6 egg yolks OR 3 large eggs
1 1/2 cups Italian tipo “00” or plain flour
1 quantity (400 grams) prepared Fruit Mix
1/2 cup good quality chocolate chips or couverture, chopped

extra flour for kneading, about 1/2 cup at least                                                            small knob of unsalted butter, cut into small pieces

For the glaze:
100 grams sugar
50 millilitres water


For the sponge: Whisk the yeast into the lukewarm water.  Stir the yeast mixture into the flour using a whisk until smooth.  Cover and allow to ferment at room temperature for about 45 minutes, until almost tripled in volume.

For the first kneading: In the bowl of a heavy-duty mixer, beat the butter with the sugar until light.  Add one cup of the flour and beat on low to medium speed until incorporated.  Add the egg yolks and continue beating until the dough comes together.  Add the remaining two cups of flour and mix well on low-speed until fully incorporated.   Change to the dough hook on the mixer.  Add the sponge to the dough and knead the dough until it is shiny, smooth and elastic.  This will take some time, up to 20 minutes.  If you were to knead the dough by hand, it would take considerably longer!

Place the dough into a large lightly oiled bowl and allow to rise at room temperature for about 10 -12 hours (I leave it overnight).  Ideally, the temperature of the room should be about 25°C – 28°C.  In reality, our overnight room temperature this year dropped considerably lower than that (hello Melbourne, what about summer?).  I let the dough rise for about 13 hours.

For the second kneading: Deflate the risen dough and return to the bowl of the mixer.  Add the salt, sugar, glucose, orange zest, and vanilla to the dough and knead on the lowest speed until incorporated, using the dough hook.  Cut the butter into small pieces.  Add the butter and the egg yolks (or whole eggs) to the dough and knead until smooth.  Add the flour and again knead until smooth and elastic.  This will take time.  I give the dough a real shellacing with the mixer for a good 15 minutes or more.  Finally, add the fruit mix and chocolate and knead until incorporated evenly throughout the dough.

Turn the dough out on a floured surface.  It is sticky so might be hard to work with.  Make sure you flour your hands as well.  Finish off the kneading by hand as this ensures you evenly distribute the fruit and chocolate.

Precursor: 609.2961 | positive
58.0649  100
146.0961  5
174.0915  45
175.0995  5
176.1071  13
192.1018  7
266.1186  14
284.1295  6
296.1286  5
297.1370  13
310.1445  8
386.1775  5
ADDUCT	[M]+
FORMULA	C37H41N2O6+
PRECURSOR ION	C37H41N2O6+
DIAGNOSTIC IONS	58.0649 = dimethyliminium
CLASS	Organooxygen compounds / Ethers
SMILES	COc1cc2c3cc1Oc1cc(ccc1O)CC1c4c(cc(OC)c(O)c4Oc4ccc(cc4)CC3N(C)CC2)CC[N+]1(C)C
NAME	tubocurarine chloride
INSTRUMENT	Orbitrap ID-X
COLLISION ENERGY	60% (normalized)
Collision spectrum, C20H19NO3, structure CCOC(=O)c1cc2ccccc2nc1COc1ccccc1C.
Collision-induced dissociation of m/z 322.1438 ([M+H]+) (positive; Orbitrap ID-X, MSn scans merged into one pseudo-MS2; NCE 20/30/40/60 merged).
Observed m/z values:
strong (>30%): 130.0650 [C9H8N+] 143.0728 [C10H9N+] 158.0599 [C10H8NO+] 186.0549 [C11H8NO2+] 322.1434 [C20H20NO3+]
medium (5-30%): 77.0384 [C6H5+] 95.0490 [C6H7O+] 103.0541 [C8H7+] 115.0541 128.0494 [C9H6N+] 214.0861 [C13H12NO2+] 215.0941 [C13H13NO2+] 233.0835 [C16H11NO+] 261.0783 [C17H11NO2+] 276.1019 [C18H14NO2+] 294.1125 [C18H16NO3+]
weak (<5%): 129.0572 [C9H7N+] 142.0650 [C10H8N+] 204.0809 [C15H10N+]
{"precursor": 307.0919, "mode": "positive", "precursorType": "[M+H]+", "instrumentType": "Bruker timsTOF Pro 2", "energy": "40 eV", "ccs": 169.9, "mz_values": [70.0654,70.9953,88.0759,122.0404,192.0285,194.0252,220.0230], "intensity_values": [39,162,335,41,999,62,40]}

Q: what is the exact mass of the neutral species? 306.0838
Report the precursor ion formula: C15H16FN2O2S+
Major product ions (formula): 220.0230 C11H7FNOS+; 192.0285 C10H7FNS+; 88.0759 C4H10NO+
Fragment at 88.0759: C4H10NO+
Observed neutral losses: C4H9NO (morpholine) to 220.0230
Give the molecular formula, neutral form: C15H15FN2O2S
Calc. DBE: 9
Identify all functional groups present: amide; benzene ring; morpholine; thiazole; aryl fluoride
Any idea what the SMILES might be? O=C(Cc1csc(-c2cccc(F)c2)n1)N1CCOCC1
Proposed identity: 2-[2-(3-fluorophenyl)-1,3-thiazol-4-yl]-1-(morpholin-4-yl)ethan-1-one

Form the dough into a round for strength and place it in the prepared mould.  I place the mould into a cake tin for extra stability during the last proofing.  If you don’t have a traditional paper panettone mould, see the notes below on creating a panettone mould.  It works really well and I used it for years before the paper moulds became available here in Australia.  Allow the dough to rise again at room temperature for about 6 hours.

I used a standard panettone paper mould and three small individual moulds as I wanted to make little ones for my folks for a breakfast the next day.

Preheat the oven at 190°C/375°C.

Slash a shallow X in the top of the panettone with a very sharp knife or razor and place a small pat of butter in the cut.  This step is optional but traditional.

Place the panettone in the oven and bake at 190°C until golden and a skewer inserted comes out clean.  For a large cake, this can take anywhere from 50 to 75 minutes or so, depending on the size of the panettone.  If your oven has a tendency to over-brown cakes and breads, place some foil over the top of the panettone once it achieves a rich colour.  Make sure the shiny side of the foil is facing outwards.  My new Ilve oven seems to do this for cakes that require long baking times and I have to admit, I waited a little too long before attaching the foil cover.  It didn’t hurt the panettone (cooked perfectly, no burning!  phew!) but the top of the large one was darker than I wanted.  Ah well, a valuable lesson learned …

When ready, remove the panettone from the oven and place on a wire rack to cool.  In Italy, pasticcieri typically hang their panettoni for about 3 hours or so to prevent them collapsing.  Well, I can’t do that so a wire rack has to do.  So far, I’ve happily had no collapses.  Hopefully, they won’t be famous last words …

You can use small (individual) panettone moulds to make a batch of smaller panettoni for gifts.  Divide the dough after the second kneading and place in the moulds, and allow to rise as above.  Depending on your oven, bake for about 20-30 minutes.  Keep an eye on the panettoni to make sure you don’t overbake the smaller ones.

For the glaze: Place the sugar and water into a saucepan over low heat to dissolve the sugar.  Do not stir the syrup.  Bring to the boil and boil for a few minutes but do not allow the syrup to colour and caramelise.  Brush the hot syrup over the top of the panettone to give it a sugary and shiny glaze.

Store the panettone in a sealed plastic bag in an airtight container for up to a week.  Okay, it will probably keep a little longer than that, but I really don’t know.  It’ll probably disappear this weekend for Christmas.

Leftover panettone can be used in any manner of ways.  Toasted and topped with ricotta cream and fruit for breakfast, or used to make bread puddings and as a base for many desserts.  So it won’t go to waste.